More than pretty landscapes: how Canada stacks up globally on sustainability

Photo: Debra Murphy, 2017

Canada is internationally know for its clean water, Rocky Mountains, and endless prairie skies. Our agricultural groups use this “clean and pristine” currency to their benefit whenever they are selling our wares overseas, but does a blue sky and waving grain really sell more crops? More than that, can we quantify Canada’s record on soil, water, and biodiversity in such a way that international customers can access and easily understand?

The answer is yes, and the work is already underway. Canadian Agriculture Hall of Fame member Robynne Anderson recently shared her international experience with the FarmTech audience, and Shaun Haney sat down with her following her keynote address to learn more of how Canada stacks up on the global scale.

Anderson, who is president and founder of Emerging Ag Inc., shares the United Nations has laid out the ground work for what “sustainable” means when it comes to agriculture, and that’s a huge first step. Canada easily meets much of the criteria under the social and economic pillars, and does well on environment as well.

But without measurement, there is no management, and Anderson explains that Canada is one of 193 countries that have agreed to measure and share results on each metric. Measuring means we’ll have a better idea of where we’re doing well on water use, water quality, soil health, and biodiversity, and where we need to improve.

Anderson explains that the sharing of these sustainability measurements isn’t necessarily about head-to-head comparisons with our neighbours or trading partners, but it does provide important information for our customers to back-up our brand of providing safe, nutritious food and food ingredients, grown sustainably.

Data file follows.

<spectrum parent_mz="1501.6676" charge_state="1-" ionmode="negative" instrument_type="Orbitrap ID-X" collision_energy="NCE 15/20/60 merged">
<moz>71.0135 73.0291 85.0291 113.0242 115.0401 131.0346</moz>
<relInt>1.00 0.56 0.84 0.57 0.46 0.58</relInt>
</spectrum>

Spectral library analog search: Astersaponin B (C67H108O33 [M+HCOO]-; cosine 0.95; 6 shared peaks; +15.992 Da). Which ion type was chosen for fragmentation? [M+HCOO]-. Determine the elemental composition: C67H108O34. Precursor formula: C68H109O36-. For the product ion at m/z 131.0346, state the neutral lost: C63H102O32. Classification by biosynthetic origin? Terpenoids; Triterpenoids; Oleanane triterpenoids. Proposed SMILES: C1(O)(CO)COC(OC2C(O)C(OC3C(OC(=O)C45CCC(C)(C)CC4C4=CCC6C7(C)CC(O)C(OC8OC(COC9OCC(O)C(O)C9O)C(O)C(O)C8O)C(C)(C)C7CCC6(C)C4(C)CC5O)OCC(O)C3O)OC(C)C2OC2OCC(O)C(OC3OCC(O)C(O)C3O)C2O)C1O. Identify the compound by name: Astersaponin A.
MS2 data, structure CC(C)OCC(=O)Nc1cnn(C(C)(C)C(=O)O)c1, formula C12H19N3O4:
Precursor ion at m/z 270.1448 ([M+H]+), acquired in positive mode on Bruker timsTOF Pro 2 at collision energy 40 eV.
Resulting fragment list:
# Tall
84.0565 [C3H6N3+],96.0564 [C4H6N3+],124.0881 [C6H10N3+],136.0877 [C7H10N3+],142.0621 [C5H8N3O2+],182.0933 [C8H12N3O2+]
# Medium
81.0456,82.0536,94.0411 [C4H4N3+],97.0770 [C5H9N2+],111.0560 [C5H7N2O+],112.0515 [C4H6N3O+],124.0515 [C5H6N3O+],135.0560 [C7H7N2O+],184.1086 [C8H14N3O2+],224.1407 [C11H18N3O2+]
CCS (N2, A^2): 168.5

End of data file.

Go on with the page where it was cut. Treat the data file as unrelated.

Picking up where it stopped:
RealAgriculture News Team

A team effort of RealAgriculture's videographers and editorial staff to make sure that you have the latest in what is happening in agriculture.

Trending

Pulse School: What do India’s tariffs mean for pulse markets in 2018?

India's move to impose prohibitive import tariffs on peas, lentils and chickpeas has left a cloud of uncertainty hanging over the pulse market heading into the 2018 growing season. After back-to-back bumper crops domestically, India implemented a 50 percent tariff on pea imports in November, followed by a 30 percent tariff imposed on lentils and…Read more ยป

Related

2 Comments

Henry Vos

Shaun
Great job on tweeking your site. I find it much more polished in my use of site. I use it for more indepth news on various subjects and like the interviews.
Keep up the good work.
Henry Vos

Reply

Leave a Reply

 

This site uses Akismet to reduce spam. Learn how your comment data is processed.